Just because there are lots of less-than-healthy delicacies on the menu doesn't mean that all of a sudden you hate all-things-healthy. In fact, balancing the heavy casseroles and sugar-laden desserts with some fresh fruits and vegetables can help you enjoy those things even more.
The easiest visual for balancing your plate is the MyPlate - the USDA's new version of the Food Pyramid. If you want an even healthier/low-carb/lower-calorie plate, switch the grain portion for additional veggies.
Here are some practical tips for putting this strategy into action:
If you're hosting the holiday meal, try making your traditional goodies (like green bean casserole) slightly healthier. If you leave out 1/2 stick of the usual 2 sticks of butter, nobody's going to notice. I like to search Google for "Healthy version of [insert fave food]" to find healthier recipe ideas.
If you're not hosting the holiday meal, offer to bring something healthy. I often show up to dinner parties with a vegetable dish in hand (try Sautéed Brussels Sprouts or a yummy salad, for example). I'm often surprised at how popular the healthy dishes are; as it turns out, I must not be the only one trying to prioritize health.
Before filling your plate, scope out the spread. Decide what looks good and prioritize your fave foods (see strategy #2).
Our brains make us automatically take more of whatever you first put on your plate. So, to eat healthier without much extra thought, fill your plate in this order:
Healthy carbs (fruit, starchy veggies)
Strategy #4: Stay on track with your exercise plan
This is not punishment! I repeat: exercise is not punishment.
Our bodies were built to run. They were built to work and play and breathe deeply. If all you do over the holidays is sit and watch other people exercise (ahem, football), your body is not going to feel good.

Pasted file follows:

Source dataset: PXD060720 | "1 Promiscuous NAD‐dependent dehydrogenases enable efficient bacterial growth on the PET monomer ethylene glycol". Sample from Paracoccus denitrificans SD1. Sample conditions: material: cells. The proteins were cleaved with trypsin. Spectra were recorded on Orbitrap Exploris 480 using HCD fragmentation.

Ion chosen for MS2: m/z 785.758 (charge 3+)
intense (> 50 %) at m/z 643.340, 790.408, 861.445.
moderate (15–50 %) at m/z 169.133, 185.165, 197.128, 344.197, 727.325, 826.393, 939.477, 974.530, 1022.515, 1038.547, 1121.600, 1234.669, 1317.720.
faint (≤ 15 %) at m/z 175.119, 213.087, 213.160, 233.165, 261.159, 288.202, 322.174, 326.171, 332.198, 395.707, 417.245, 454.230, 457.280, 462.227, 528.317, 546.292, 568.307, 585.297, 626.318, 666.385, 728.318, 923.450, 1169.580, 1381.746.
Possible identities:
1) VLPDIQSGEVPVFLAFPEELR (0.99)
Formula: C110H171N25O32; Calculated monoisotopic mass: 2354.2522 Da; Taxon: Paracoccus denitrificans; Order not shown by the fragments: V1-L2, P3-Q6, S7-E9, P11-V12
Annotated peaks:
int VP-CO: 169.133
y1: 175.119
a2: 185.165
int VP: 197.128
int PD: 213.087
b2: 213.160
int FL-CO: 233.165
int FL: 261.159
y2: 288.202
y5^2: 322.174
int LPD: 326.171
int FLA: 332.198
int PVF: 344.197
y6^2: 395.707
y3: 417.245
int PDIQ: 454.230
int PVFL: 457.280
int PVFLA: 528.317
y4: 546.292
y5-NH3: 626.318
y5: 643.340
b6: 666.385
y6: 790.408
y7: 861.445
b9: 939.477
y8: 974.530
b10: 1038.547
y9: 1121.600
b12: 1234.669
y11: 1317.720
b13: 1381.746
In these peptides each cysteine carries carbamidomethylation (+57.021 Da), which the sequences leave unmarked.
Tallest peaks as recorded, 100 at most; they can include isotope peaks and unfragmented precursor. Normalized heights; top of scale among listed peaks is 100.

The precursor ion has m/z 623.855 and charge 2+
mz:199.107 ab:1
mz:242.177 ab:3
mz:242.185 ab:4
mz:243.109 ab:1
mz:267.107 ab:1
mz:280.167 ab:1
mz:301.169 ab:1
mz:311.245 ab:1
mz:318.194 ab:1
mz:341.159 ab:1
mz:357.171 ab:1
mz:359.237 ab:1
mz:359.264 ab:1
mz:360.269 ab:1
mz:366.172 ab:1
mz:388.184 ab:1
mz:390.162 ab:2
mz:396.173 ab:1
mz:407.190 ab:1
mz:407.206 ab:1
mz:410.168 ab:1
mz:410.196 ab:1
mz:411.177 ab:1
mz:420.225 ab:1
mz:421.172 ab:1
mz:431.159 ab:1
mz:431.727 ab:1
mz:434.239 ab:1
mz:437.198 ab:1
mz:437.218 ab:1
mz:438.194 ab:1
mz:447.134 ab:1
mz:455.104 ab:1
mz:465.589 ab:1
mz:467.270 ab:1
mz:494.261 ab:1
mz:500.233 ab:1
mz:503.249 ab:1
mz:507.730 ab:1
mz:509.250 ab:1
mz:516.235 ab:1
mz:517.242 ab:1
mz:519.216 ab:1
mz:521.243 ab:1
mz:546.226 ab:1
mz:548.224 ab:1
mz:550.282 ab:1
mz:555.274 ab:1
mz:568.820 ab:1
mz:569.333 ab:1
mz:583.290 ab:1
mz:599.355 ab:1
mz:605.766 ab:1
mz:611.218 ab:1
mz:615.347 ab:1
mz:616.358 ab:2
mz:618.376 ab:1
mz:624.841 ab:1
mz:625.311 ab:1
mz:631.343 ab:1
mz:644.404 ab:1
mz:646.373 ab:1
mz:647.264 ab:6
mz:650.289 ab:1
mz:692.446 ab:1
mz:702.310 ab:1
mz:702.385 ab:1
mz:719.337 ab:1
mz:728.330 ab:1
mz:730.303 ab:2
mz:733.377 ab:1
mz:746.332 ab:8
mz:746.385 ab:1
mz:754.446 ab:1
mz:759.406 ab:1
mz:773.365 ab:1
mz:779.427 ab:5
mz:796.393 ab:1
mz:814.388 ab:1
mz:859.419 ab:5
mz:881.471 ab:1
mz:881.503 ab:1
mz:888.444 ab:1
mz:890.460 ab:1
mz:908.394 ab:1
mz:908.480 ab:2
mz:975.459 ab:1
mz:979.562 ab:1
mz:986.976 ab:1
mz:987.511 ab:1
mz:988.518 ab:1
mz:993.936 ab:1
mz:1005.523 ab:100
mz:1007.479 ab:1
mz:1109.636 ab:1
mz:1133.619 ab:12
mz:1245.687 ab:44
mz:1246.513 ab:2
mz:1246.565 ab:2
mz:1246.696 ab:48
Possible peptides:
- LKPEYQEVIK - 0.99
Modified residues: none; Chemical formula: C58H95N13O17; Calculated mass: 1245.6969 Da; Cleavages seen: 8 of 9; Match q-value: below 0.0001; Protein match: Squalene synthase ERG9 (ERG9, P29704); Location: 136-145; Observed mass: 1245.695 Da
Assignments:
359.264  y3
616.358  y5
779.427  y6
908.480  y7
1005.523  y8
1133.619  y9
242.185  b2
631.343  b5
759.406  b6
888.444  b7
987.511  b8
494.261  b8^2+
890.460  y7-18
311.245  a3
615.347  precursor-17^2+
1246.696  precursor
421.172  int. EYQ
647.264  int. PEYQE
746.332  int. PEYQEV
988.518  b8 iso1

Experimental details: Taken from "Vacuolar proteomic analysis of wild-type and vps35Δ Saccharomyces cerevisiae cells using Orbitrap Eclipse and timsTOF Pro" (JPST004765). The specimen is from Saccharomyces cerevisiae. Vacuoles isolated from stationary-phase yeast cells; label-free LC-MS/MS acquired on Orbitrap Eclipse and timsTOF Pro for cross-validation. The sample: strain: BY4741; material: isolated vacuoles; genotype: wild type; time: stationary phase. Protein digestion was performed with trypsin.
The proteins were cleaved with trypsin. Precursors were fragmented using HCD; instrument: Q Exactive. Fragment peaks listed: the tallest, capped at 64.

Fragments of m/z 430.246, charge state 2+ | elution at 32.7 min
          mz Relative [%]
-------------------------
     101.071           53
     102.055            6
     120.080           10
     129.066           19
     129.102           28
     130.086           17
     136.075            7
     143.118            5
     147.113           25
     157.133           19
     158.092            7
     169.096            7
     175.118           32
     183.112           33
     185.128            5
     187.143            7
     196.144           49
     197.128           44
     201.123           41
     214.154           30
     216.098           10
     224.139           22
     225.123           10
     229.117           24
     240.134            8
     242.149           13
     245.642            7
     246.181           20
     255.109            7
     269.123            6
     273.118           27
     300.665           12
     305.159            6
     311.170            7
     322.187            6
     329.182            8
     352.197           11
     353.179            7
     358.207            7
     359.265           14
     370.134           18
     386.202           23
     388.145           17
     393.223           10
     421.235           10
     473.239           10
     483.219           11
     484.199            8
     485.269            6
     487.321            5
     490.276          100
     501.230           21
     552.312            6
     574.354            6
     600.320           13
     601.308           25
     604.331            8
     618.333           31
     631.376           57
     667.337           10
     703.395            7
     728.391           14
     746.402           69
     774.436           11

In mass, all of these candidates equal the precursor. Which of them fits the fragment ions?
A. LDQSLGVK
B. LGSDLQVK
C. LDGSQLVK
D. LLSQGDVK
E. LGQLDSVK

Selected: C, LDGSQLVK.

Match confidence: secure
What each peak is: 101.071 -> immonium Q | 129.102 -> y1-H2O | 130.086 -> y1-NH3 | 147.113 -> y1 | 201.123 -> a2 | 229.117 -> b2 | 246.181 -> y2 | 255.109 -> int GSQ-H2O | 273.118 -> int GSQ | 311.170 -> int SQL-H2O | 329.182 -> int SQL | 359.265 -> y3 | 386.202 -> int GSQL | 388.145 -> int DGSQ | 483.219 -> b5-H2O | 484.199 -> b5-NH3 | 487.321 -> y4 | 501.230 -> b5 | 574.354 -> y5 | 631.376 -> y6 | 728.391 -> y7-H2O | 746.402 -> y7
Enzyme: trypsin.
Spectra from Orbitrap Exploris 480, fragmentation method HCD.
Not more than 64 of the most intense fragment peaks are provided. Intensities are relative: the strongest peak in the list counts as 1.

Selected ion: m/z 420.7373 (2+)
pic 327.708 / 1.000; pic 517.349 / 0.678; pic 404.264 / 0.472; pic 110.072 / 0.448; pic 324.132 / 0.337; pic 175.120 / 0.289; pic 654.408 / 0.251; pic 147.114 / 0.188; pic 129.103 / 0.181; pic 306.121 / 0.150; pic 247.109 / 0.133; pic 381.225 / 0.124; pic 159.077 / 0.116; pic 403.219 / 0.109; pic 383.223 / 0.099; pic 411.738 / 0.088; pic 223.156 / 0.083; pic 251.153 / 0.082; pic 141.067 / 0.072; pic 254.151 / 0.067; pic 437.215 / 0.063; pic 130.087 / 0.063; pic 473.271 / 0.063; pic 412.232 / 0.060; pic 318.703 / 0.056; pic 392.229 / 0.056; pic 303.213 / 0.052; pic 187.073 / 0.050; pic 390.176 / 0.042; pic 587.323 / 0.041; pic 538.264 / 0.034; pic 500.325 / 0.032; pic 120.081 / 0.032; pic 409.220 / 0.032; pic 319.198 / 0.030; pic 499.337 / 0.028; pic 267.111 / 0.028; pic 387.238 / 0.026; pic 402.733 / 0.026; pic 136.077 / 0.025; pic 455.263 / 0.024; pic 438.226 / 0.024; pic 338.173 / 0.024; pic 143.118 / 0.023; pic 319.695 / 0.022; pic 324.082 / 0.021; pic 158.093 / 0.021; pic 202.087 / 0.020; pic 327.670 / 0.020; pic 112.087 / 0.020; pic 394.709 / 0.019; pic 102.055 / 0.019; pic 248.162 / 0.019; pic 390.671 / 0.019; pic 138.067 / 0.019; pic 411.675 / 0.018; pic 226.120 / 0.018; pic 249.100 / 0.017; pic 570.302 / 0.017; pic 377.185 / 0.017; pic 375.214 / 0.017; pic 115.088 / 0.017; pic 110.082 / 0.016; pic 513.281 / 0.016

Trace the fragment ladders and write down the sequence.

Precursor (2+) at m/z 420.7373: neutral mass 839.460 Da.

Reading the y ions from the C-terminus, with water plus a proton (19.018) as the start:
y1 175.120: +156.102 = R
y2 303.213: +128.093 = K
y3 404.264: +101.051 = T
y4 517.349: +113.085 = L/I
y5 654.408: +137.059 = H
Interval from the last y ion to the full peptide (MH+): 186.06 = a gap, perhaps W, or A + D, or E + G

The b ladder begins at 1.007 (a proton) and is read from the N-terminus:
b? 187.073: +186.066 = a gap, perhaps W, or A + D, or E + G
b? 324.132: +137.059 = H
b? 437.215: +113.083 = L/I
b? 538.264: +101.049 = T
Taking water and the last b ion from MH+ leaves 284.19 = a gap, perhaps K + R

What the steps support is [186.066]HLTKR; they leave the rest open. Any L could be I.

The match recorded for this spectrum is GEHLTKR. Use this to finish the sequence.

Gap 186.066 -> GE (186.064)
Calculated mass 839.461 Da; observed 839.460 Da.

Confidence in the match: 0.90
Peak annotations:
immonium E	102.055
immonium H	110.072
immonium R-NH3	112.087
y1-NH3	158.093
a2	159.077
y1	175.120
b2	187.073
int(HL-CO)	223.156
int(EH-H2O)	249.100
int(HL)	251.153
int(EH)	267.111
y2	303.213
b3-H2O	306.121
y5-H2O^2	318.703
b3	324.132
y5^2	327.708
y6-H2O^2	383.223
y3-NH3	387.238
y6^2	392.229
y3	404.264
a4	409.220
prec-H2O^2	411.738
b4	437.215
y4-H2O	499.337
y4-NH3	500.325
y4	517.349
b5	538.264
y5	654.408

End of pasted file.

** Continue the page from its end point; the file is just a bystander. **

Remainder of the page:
I know you're not going to be perfect; I never run quite as far or fast as usual when I'm vacationing. But I do make it a point to do something. Get outside and play in the snow with the kiddos. Take a walk with the family. Do something crrrazy and look up a yoga video to try out with your sister-in-law. Your body and your confidence will feel so much better!
Strategy #5: Relax.
C'mon. You're not going to be perfect this holiday season. You know why? Because nobody is perfect during the holiday season. That's why it only comes around once in a while.
So you just couldn't limit yourself to one piece of fudge? Don't worry about it. You gained a couple pounds this week? Don't fret. Make a plan, set a date to re-start, and get back on track. Life is too short to feel bad about yourself all the time.
Living well and eating healthy is about learning to feed your body and your soul. Some days you'll be more on top of feeding your body good stuff, some days you'll lean more towards the soul food. That's okay! The most important thing is to pick yourself up and start back with your healthy habits so that 90% of the time you're eating well to fuel and care for your body.
See? Even dietitians love to eat. However, I don't have this all figured out; I often learn new strategies for healthy living from my friends, family, co-workers, and patients. What are some of your strategies to stay on track with health during the holidays?
Happy holidays to you and yours, in every sense of the words. With love, from Peas and Hoppiness.